BALDWIN: I know. I confused myself. It's like having a meeting about a meeting about a meeting. You know what I mean? I'm sure you've never --

KENNEDY: Not done that.


BALDWIN: Never done that. Still ahead this morning, you're on STARTING POINT, strict bans on kissing and holding hands at school. Teachers being punished for even suggesting birth control to teenagers. Does one state's new sex ed law go too far? We'll go there next on STARTING POINT.


BALDWIN: I like it. Thank you, Margaret Hoover, very nice this early Tuesday.

I know we've heard about gateway drugs, right? But what about gateway sex? A new education law signed by Tennessee Governor Bill Haslam bans teachers in the state from even talking about it. The bill's sponsor defended the mandate on the Tennessee House floor just a few months ago.


JIM GOTTO, (R) TENNESSEE STATE HOUSE: Abstinence has been on the books for a long time and what's supposed to be taught. And based on actual occurrences in the state it's being taught, but it's being taught in a manner that is very broad and encourages things that will arouse certain things and individuals.



BALDWIN: That's quite a word to choose. OK. So we continue.

HOOVER: He's having some trouble with his language right there.

CAIN: He was vague when he said "certain things."

BALDWIN: We're going to define certain things this early morning. The law easily passed in both of the state's chambers and imposes a fine up to $500 for teachers that condone these so-called "gateway behavior." But some critics say the language to your point is a little too vague and not effective. I want to bring in Tennessee State Representative DeBerry who supported this bill. Good morning to you.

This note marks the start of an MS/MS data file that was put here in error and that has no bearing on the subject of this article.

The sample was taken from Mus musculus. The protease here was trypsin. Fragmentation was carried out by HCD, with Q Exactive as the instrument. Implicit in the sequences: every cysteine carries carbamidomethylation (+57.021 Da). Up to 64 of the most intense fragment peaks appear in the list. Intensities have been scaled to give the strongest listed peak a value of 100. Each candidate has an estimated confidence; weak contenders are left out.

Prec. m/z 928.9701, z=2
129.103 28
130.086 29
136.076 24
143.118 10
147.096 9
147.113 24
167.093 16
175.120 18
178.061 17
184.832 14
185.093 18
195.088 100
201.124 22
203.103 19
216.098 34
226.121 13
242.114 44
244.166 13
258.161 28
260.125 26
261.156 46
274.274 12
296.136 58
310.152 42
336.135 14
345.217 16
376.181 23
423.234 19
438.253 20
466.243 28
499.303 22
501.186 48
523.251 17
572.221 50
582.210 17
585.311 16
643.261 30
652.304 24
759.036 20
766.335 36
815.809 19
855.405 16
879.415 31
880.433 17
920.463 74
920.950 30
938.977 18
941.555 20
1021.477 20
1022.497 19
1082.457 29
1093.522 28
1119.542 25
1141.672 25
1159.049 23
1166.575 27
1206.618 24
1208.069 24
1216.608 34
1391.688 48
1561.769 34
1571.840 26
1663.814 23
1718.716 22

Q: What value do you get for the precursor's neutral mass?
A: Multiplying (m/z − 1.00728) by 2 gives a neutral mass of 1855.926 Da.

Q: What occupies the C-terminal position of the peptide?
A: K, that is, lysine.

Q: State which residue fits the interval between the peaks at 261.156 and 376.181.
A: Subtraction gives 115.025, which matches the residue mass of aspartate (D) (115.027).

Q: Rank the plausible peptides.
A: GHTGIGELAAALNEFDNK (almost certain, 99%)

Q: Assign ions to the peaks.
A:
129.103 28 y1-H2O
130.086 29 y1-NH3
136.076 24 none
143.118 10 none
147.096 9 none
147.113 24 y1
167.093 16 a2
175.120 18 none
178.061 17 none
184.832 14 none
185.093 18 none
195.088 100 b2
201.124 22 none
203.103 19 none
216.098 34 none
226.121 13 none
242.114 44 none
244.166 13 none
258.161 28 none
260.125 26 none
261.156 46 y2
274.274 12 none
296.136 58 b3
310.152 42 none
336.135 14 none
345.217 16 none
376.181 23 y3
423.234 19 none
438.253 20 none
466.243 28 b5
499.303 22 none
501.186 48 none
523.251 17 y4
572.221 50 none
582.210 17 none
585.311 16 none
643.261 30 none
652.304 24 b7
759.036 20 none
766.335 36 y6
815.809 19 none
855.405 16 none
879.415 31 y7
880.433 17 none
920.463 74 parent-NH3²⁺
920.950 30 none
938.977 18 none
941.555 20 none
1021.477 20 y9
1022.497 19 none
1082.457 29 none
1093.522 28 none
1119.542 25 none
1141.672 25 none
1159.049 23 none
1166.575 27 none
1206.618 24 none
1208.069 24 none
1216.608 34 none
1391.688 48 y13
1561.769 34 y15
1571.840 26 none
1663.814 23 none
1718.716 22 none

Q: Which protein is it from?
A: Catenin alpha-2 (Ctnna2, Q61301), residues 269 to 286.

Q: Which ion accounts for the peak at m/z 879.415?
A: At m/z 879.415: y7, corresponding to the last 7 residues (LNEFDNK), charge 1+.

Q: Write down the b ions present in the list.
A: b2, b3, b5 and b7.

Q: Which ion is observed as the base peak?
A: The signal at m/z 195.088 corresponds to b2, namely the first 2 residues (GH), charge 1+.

BALDWIN: In the bill it defines as "instruction of the family life education curriculum may not promote any gateway sexual activity or health message that encourages students to experiment with non- coital sexual activity." Sir, can I get you to define "gateway sexual activity"? What does that mean? DEBERRY: Sexual activity that we're talking about is defined in the code, defined in the criminal code. I think that any parent or any teacher would know exactly what they're looking at when they see it. The fact that we have sensationalized this issue and mislabeled this issue as the "don't hold hands" bill is really unfortunate. Considering what we're dealing with in society with dysfunctionality of the family and trying to keep kids safe. What we're talking about is activity, activity that leads to eventual penetration.


DEBERRY: We're talking about activity that leads to touching of intimate parts. We're not talking about holding hands. We're not talking about an innocent kiss between children.

BALDWIN: OK, but here's my next question then. If you're a teacher and you're a teacher in the school and hallway and you see kids engaging in this gateway sexual activity, we're not talking holding hands or kissing but more than that, what then happens to the teacher?

DEBERRY: Well, first of all, I think the teachers have been dealing with this for generations. Teachers know it when they see it and deal with it in an effective and affirmative manner. We have very good teachers in Tennessee, and if they see a boy and girl coming to school to do something other than learn. School is not a pickup place. They see these children and will know exactly what to do because they are responsible adults and will break it up. They will report those children I'm sure probably to their parents or whatever teachers do and have always done.